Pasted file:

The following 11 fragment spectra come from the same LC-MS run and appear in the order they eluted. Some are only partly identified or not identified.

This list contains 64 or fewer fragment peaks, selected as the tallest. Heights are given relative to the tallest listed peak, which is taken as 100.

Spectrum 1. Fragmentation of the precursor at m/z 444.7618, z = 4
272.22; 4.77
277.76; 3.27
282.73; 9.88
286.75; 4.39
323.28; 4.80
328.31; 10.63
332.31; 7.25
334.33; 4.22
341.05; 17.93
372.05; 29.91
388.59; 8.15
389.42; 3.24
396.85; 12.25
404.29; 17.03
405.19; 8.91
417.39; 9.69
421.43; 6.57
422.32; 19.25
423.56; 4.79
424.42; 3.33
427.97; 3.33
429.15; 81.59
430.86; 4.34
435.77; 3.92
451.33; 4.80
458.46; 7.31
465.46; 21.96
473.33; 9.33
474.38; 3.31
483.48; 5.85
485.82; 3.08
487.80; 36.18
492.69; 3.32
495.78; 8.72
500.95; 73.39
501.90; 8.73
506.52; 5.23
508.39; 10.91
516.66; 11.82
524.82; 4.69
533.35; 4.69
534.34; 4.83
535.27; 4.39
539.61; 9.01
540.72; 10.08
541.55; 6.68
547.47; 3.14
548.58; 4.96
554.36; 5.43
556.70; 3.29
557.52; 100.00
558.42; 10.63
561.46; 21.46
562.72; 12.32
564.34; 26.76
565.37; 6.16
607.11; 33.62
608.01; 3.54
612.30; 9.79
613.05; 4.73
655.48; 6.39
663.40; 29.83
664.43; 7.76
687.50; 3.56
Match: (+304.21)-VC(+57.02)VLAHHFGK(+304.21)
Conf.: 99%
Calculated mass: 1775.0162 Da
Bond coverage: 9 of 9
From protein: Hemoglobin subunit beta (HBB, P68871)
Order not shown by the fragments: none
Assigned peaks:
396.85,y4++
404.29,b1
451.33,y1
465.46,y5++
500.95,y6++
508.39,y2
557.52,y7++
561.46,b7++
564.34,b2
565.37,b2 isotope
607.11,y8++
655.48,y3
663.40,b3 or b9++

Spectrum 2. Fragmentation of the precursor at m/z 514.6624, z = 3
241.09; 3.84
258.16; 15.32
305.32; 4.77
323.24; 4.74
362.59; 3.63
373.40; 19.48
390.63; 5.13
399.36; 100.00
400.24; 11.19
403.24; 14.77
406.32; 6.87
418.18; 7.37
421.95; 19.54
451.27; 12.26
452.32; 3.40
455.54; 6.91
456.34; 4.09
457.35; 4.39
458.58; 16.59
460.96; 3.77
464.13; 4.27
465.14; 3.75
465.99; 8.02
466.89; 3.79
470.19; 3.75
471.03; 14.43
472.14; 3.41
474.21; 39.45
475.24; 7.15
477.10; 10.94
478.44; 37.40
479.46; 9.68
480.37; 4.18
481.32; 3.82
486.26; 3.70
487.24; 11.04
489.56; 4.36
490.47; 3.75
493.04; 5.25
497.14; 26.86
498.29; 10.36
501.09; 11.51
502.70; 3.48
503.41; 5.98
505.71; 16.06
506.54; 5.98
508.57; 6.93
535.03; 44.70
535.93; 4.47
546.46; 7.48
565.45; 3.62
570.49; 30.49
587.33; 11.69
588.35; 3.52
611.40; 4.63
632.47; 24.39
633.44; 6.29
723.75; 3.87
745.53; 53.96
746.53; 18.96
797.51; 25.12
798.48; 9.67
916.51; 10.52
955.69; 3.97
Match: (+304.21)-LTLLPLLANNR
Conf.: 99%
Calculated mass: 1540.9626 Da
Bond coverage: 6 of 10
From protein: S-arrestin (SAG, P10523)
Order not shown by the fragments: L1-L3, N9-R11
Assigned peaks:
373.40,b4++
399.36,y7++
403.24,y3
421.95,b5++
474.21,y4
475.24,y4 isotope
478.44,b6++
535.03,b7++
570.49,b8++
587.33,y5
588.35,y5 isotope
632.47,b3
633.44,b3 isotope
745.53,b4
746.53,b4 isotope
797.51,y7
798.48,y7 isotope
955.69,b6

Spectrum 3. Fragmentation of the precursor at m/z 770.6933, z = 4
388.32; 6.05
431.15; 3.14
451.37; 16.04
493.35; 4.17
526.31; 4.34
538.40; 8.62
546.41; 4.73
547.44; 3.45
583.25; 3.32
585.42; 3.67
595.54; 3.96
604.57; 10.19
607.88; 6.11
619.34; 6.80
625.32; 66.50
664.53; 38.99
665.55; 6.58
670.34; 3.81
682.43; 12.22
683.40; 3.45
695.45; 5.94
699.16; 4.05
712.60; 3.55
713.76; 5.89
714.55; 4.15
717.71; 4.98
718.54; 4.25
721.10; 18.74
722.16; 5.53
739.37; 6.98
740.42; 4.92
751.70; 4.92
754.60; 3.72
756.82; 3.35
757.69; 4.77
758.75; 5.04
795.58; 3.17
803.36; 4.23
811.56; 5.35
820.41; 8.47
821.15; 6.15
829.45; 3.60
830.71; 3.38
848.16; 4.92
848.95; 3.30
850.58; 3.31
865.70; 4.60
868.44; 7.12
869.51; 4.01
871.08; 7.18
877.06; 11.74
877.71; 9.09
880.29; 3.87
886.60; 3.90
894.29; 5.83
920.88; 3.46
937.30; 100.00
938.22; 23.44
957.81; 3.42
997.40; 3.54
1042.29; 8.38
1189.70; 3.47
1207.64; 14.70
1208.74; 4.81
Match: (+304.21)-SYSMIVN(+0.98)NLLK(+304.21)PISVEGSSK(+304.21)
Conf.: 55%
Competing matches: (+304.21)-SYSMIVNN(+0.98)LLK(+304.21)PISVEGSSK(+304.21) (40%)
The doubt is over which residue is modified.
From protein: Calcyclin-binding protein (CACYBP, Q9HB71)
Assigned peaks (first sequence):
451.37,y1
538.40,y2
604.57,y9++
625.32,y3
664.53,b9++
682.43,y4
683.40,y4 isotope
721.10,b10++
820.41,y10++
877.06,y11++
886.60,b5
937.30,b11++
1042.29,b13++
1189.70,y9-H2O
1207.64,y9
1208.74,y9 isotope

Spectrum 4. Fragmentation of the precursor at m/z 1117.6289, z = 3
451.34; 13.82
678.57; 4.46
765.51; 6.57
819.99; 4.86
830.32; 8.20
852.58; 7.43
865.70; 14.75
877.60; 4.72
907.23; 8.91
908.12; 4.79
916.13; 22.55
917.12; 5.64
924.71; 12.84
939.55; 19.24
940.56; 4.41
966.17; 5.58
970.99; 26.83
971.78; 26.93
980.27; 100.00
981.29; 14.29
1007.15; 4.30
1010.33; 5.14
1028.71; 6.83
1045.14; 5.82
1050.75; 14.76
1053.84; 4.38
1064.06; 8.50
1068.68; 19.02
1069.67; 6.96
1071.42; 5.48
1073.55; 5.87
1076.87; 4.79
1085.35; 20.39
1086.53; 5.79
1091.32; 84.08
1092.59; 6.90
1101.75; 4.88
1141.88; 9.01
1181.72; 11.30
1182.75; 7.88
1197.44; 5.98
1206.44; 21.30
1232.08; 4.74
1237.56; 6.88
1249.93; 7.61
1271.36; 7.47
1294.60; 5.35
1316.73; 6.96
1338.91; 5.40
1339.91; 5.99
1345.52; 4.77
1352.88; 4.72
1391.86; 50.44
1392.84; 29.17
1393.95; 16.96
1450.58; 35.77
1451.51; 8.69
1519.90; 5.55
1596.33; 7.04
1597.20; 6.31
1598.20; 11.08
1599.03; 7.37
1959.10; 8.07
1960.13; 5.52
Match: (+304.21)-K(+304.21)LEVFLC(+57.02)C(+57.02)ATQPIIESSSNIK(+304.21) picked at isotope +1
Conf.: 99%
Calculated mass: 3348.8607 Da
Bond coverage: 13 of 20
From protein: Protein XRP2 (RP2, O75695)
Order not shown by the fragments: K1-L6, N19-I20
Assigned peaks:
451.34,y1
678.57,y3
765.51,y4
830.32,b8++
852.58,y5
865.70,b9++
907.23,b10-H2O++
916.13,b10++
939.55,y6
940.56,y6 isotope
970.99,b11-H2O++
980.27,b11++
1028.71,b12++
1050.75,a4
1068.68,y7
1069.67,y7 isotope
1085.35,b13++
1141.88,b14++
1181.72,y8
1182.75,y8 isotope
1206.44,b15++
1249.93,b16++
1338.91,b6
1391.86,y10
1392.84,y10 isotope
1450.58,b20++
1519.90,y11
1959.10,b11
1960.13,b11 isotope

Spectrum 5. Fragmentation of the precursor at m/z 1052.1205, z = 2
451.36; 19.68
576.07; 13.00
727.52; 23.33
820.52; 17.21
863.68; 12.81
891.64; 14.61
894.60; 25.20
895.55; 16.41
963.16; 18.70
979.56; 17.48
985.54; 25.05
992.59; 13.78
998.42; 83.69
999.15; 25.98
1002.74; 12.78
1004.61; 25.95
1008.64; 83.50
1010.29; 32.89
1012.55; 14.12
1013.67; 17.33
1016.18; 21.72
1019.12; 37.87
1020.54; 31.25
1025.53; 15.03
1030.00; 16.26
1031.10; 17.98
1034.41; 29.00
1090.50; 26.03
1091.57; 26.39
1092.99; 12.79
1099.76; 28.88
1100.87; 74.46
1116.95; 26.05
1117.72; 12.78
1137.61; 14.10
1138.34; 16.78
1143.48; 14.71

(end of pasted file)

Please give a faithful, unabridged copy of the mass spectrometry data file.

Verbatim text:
The following 11 fragment spectra come from the same LC-MS run and appear in the order they eluted. Some are only partly identified or not identified.

This list contains 64 or fewer fragment peaks, selected as the tallest. Heights are given relative to the tallest listed peak, which is taken as 100.

Spectrum 1. Fragmentation of the precursor at m/z 444.7618, z = 4
272.22; 4.77
277.76; 3.27
282.73; 9.88
286.75; 4.39
323.28; 4.80
328.31; 10.63
332.31; 7.25
334.33; 4.22
341.05; 17.93
372.05; 29.91
388.59; 8.15
389.42; 3.24
396.85; 12.25
404.29; 17.03
405.19; 8.91
417.39; 9.69
421.43; 6.57
422.32; 19.25
423.56; 4.79
424.42; 3.33
427.97; 3.33
429.15; 81.59
430.86; 4.34
435.77; 3.92
451.33; 4.80
458.46; 7.31
465.46; 21.96
473.33; 9.33
474.38; 3.31
483.48; 5.85
485.82; 3.08
487.80; 36.18
492.69; 3.32
495.78; 8.72
500.95; 73.39
501.90; 8.73
506.52; 5.23
508.39; 10.91
516.66; 11.82
524.82; 4.69
533.35; 4.69
534.34; 4.83
535.27; 4.39
539.61; 9.01
540.72; 10.08
541.55; 6.68
547.47; 3.14
548.58; 4.96
554.36; 5.43
556.70; 3.29
557.52; 100.00
558.42; 10.63
561.46; 21.46
562.72; 12.32
564.34; 26.76
565.37; 6.16
607.11; 33.62
608.01; 3.54
612.30; 9.79
613.05; 4.73
655.48; 6.39
663.40; 29.83
664.43; 7.76
687.50; 3.56
Match: (+304.21)-VC(+57.02)VLAHHFGK(+304.21)
Conf.: 99%
Calculated mass: 1775.0162 Da
Bond coverage: 9 of 9
From protein: Hemoglobin subunit beta (HBB, P68871)
Order not shown by the fragments: none
Assigned peaks:
396.85,y4++
404.29,b1
451.33,y1
465.46,y5++
500.95,y6++
508.39,y2
557.52,y7++
561.46,b7++
564.34,b2
565.37,b2 isotope
607.11,y8++
655.48,y3
663.40,b3 or b9++

Spectrum 2. Fragmentation of the precursor at m/z 514.6624, z = 3
241.09; 3.84
258.16; 15.32
305.32; 4.77
323.24; 4.74
362.59; 3.63
373.40; 19.48
390.63; 5.13
399.36; 100.00
400.24; 11.19
403.24; 14.77
406.32; 6.87
418.18; 7.37
421.95; 19.54
451.27; 12.26
452.32; 3.40
455.54; 6.91
456.34; 4.09
457.35; 4.39
458.58; 16.59
460.96; 3.77
464.13; 4.27
465.14; 3.75
465.99; 8.02
466.89; 3.79
470.19; 3.75
471.03; 14.43
472.14; 3.41
474.21; 39.45
475.24; 7.15
477.10; 10.94
478.44; 37.40
479.46; 9.68
480.37; 4.18
481.32; 3.82
486.26; 3.70
487.24; 11.04
489.56; 4.36
490.47; 3.75
493.04; 5.25
497.14; 26.86
498.29; 10.36
501.09; 11.51
502.70; 3.48
503.41; 5.98
505.71; 16.06
506.54; 5.98
508.57; 6.93
535.03; 44.70
535.93; 4.47
546.46; 7.48
565.45; 3.62
570.49; 30.49
587.33; 11.69
588.35; 3.52
611.40; 4.63
632.47; 24.39
633.44; 6.29
723.75; 3.87
745.53; 53.96
746.53; 18.96
797.51; 25.12
798.48; 9.67
916.51; 10.52
955.69; 3.97
Match: (+304.21)-LTLLPLLANNR
Conf.: 99%
Calculated mass: 1540.9626 Da
Bond coverage: 6 of 10
From protein: S-arrestin (SAG, P10523)
Order not shown by the fragments: L1-L3, N9-R11
Assigned peaks:
373.40,b4++
399.36,y7++
403.24,y3
421.95,b5++
474.21,y4
475.24,y4 isotope
478.44,b6++
535.03,b7++
570.49,b8++
587.33,y5
588.35,y5 isotope
632.47,b3
633.44,b3 isotope
745.53,b4
746.53,b4 isotope
797.51,y7
798.48,y7 isotope
955.69,b6

Spectrum 3. Fragmentation of the precursor at m/z 770.6933, z = 4
388.32; 6.05
431.15; 3.14
451.37; 16.04
493.35; 4.17
526.31; 4.34
538.40; 8.62
546.41; 4.73
547.44; 3.45
583.25; 3.32
585.42; 3.67
595.54; 3.96
604.57; 10.19
607.88; 6.11
619.34; 6.80
625.32; 66.50
664.53; 38.99
665.55; 6.58
670.34; 3.81
682.43; 12.22
683.40; 3.45
695.45; 5.94
699.16; 4.05
712.60; 3.55
713.76; 5.89
714.55; 4.15
717.71; 4.98
718.54; 4.25
721.10; 18.74
722.16; 5.53
739.37; 6.98
740.42; 4.92
751.70; 4.92
754.60; 3.72
756.82; 3.35
757.69; 4.77
758.75; 5.04
795.58; 3.17
803.36; 4.23
811.56; 5.35
820.41; 8.47
821.15; 6.15
829.45; 3.60
830.71; 3.38
848.16; 4.92
848.95; 3.30
850.58; 3.31
865.70; 4.60
868.44; 7.12
869.51; 4.01
871.08; 7.18
877.06; 11.74
877.71; 9.09
880.29; 3.87
886.60; 3.90
894.29; 5.83
920.88; 3.46
937.30; 100.00
938.22; 23.44
957.81; 3.42
997.40; 3.54
1042.29; 8.38
1189.70; 3.47
1207.64; 14.70
1208.74; 4.81
Match: (+304.21)-SYSMIVN(+0.98)NLLK(+304.21)PISVEGSSK(+304.21)
Conf.: 55%
Competing matches: (+304.21)-SYSMIVNN(+0.98)LLK(+304.21)PISVEGSSK(+304.21) (40%)
The doubt is over which residue is modified.
From protein: Calcyclin-binding protein (CACYBP, Q9HB71)
Assigned peaks (first sequence):
451.37,y1
538.40,y2
604.57,y9++
625.32,y3
664.53,b9++
682.43,y4
683.40,y4 isotope
721.10,b10++
820.41,y10++
877.06,y11++
886.60,b5
937.30,b11++
1042.29,b13++
1189.70,y9-H2O
1207.64,y9
1208.74,y9 isotope

Spectrum 4. Fragmentation of the precursor at m/z 1117.6289, z = 3
451.34; 13.82
678.57; 4.46
765.51; 6.57
819.99; 4.86
830.32; 8.20
852.58; 7.43
865.70; 14.75
877.60; 4.72
907.23; 8.91
908.12; 4.79
916.13; 22.55
917.12; 5.64
924.71; 12.84
939.55; 19.24
940.56; 4.41
966.17; 5.58
970.99; 26.83
971.78; 26.93
980.27; 100.00
981.29; 14.29
1007.15; 4.30
1010.33; 5.14
1028.71; 6.83
1045.14; 5.82
1050.75; 14.76
1053.84; 4.38
1064.06; 8.50
1068.68; 19.02
1069.67; 6.96
1071.42; 5.48
1073.55; 5.87
1076.87; 4.79
1085.35; 20.39
1086.53; 5.79
1091.32; 84.08
1092.59; 6.90
1101.75; 4.88
1141.88; 9.01
1181.72; 11.30
1182.75; 7.88
1197.44; 5.98
1206.44; 21.30
1232.08; 4.74
1237.56; 6.88
1249.93; 7.61
1271.36; 7.47
1294.60; 5.35
1316.73; 6.96
1338.91; 5.40
1339.91; 5.99
1345.52; 4.77
1352.88; 4.72
1391.86; 50.44
1392.84; 29.17
1393.95; 16.96
1450.58; 35.77
1451.51; 8.69
1519.90; 5.55
1596.33; 7.04
1597.20; 6.31
1598.20; 11.08
1599.03; 7.37
1959.10; 8.07
1960.13; 5.52
Match: (+304.21)-K(+304.21)LEVFLC(+57.02)C(+57.02)ATQPIIESSSNIK(+304.21) picked at isotope +1
Conf.: 99%
Calculated mass: 3348.8607 Da
Bond coverage: 13 of 20
From protein: Protein XRP2 (RP2, O75695)
Order not shown by the fragments: K1-L6, N19-I20
Assigned peaks:
451.34,y1
678.57,y3
765.51,y4
830.32,b8++
852.58,y5
865.70,b9++
907.23,b10-H2O++
916.13,b10++
939.55,y6
940.56,y6 isotope
970.99,b11-H2O++
980.27,b11++
1028.71,b12++
1050.75,a4
1068.68,y7
1069.67,y7 isotope
1085.35,b13++
1141.88,b14++
1181.72,y8
1182.75,y8 isotope
1206.44,b15++
1249.93,b16++
1338.91,b6
1391.86,y10
1392.84,y10 isotope
1450.58,b20++
1519.90,y11
1959.10,b11
1960.13,b11 isotope

Spectrum 5. Fragmentation of the precursor at m/z 1052.1205, z = 2
451.36; 19.68
576.07; 13.00
727.52; 23.33
820.52; 17.21
863.68; 12.81
891.64; 14.61
894.60; 25.20
895.55; 16.41
963.16; 18.70
979.56; 17.48
985.54; 25.05
992.59; 13.78
998.42; 83.69
999.15; 25.98
1002.74; 12.78
1004.61; 25.95
1008.64; 83.50
1010.29; 32.89
1012.55; 14.12
1013.67; 17.33
1016.18; 21.72
1019.12; 37.87
1020.54; 31.25
1025.53; 15.03
1030.00; 16.26
1031.10; 17.98
1034.41; 29.00
1090.50; 26.03
1091.57; 26.39
1092.99; 12.79
1099.76; 28.88
1100.87; 74.46
1116.95; 26.05
1117.72; 12.78
1137.61; 14.10
1138.34; 16.78
1143.48; 14.71